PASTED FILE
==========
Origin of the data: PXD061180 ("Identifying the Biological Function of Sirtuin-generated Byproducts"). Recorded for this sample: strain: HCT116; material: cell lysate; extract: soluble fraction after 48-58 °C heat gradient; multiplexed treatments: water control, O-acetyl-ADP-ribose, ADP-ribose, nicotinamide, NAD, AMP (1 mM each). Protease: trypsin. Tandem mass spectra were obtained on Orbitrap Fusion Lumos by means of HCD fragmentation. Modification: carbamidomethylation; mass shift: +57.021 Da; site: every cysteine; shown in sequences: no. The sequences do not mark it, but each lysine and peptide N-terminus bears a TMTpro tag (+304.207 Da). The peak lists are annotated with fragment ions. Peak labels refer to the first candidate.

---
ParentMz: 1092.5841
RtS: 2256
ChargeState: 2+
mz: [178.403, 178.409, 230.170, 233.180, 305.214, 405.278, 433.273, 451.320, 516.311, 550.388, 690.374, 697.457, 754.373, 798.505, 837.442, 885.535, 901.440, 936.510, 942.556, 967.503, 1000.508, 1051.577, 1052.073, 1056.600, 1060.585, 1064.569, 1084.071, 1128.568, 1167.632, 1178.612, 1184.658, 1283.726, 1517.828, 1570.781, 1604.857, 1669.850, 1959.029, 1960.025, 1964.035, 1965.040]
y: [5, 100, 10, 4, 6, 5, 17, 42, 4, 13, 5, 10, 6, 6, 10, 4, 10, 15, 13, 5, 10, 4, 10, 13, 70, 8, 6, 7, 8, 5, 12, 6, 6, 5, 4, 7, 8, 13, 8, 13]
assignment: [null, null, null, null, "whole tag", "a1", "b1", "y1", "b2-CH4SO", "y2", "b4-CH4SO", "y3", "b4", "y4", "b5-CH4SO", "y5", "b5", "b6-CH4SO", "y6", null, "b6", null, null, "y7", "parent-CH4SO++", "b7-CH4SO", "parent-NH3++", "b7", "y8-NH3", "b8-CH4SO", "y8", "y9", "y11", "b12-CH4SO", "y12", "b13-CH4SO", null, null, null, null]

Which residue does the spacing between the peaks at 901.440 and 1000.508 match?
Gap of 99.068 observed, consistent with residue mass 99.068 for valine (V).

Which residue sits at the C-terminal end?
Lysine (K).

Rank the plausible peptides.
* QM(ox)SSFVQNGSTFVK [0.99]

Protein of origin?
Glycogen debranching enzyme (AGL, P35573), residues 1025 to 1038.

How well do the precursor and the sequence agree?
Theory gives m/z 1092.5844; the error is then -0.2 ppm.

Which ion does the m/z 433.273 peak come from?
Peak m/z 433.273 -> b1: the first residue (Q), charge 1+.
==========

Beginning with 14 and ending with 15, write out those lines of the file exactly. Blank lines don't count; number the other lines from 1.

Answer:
* QM(ox)SSFVQNGSTFVK [0.99]

Protein of origin?